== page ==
The Texas Rangers in Transition: From Gunfighters to Criminal Investigators, 1921–1935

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University of Oklahoma Press, Apr 25, 2019 - History - 656 pages
Official Texas Ranger Bicentennial™ Publication 

Newly rich in oil money, and all the trouble it could buy, Texas in the years following World War I underwent momentous changes—and those changes propelled the transformation of the state’s storied Rangers. Charles H. Harris III and Louis R. Sadler explore this important but relatively neglected period in the Texas Rangers’ history in this book, a sequel to their award-winning The Texas Rangers and the Mexican Revolution: The Bloodiest Decade, 1910–1920.

In a Texas awash in booze and oil in the Prohibition years, the Rangers found themselves riding herd on gamblers and bootleggers, but also tasked with everything from catching murderers to preventing circus performances on Sunday. The Texas Rangers in Transition takes up the Rangers’ story at a time of political turmoil, as the largely rural state was rapidly becoming urban. At the same time, law enforcement was facing an epidemic of bank robberies, an increase in organized crime, the growth of the Ku Klux Klan, Prohibition enforcement—new challenges that the Rangers met by transitioning from gunfighters to criminal investigators. Steeped in tradition, reluctant to change, the agency was reduced to its nadir in the depths of the Depression, the victim of slashed appropriations, an antagonistic governor, and mediocre personnel.

Harris and Sadler document the further and final change that followed when, in 1935, the Texas Rangers were moved from the governor’s control to the newly created Department of Public Safety. This proved a watershed in the Rangers’ history, marking their transformation into a modern law enforcement agency, the elite investigative force that they remain to this day.
 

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Contents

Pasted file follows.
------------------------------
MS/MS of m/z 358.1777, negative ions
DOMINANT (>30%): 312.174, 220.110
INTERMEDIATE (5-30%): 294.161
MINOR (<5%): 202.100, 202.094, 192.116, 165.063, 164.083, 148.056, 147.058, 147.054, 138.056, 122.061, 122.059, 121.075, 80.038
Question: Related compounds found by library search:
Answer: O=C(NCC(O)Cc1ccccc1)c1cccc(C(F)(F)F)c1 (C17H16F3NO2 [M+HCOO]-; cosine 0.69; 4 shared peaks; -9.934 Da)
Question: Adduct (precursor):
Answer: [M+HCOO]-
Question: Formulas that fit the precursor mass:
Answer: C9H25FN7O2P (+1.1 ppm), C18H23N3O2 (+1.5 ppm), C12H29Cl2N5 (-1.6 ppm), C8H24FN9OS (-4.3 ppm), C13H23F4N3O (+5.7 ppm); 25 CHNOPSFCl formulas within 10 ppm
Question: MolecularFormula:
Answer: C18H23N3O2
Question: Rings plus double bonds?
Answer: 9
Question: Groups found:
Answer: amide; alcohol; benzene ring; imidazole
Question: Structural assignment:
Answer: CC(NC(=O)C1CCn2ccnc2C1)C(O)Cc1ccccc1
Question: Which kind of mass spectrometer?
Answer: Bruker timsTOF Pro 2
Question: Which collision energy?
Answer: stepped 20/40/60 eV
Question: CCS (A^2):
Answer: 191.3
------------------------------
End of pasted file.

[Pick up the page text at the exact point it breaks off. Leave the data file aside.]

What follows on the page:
A Revitalized Force
The Borger Saga
The Sherman Debacle
The Panhandle and North Central and East Texas
Gulf Coast and South Texas
ix
West Texas
xix
Murder Most Foul
xxxvi
GOVERNOR ROSS S STERLING 19311933
xlvi

The Railroad Strike
Alarms and Excursions
Moonshiners Resurgent
Additional Duties
Riot Duty
Boss Rule
Pursuits and Politics
San Antonio
The Klan
GOVERNOR MIRIAM A FERGUSON 19251927
Mas Rangers
Operations
Bonanzas
Hickmans Specialty
Prisons and Pardons
GOVERNOR DAN MOODY 19271931
A Ranger Adjutant General
xlvii
Answering Calls
lx
El Paso Again
lxxii
East Texas
lxxix
GOVERNOR MIRIAM A FERGUSON 19331935
xciv
Rangers and PseudoRangers
xcv
Sleuthing
civ
More Operations
cxii
Crime Wave
cxxvi
GOVERNORJAMES BURR V ALLRED 1935
cxlii
The Department of Public Safety
clv
Epilogue
3
Notes
11
Bibliography
33
Index
33
Copyright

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About the author (2019)

Charles H. Harris III, professor emeritus of history at New Mexico State University, Las Cruces. He has coauthored half a dozen books, including The Texas Rangers and the Mexican Revolution: The Bloodiest Decade, 1910–1920, The Secret War in El Paso: Mexican Revolutionary Intrigue, 1906–1920, and The Plan de San Diego: Tejano Rebellion, Mexican Intrigue.

Louis R. Sadler, professor emeritus of history at New Mexico State University, Las Cruces. He has coauthored half a dozen books, including The Texas Rangers and the Mexican Revolution: The Bloodiest Decade, 1910–1920, The Secret War in El Paso: Mexican Revolutionary Intrigue, 1906–1920, and The Plan de San Diego: Tejano Rebellion, Mexican Intrigue.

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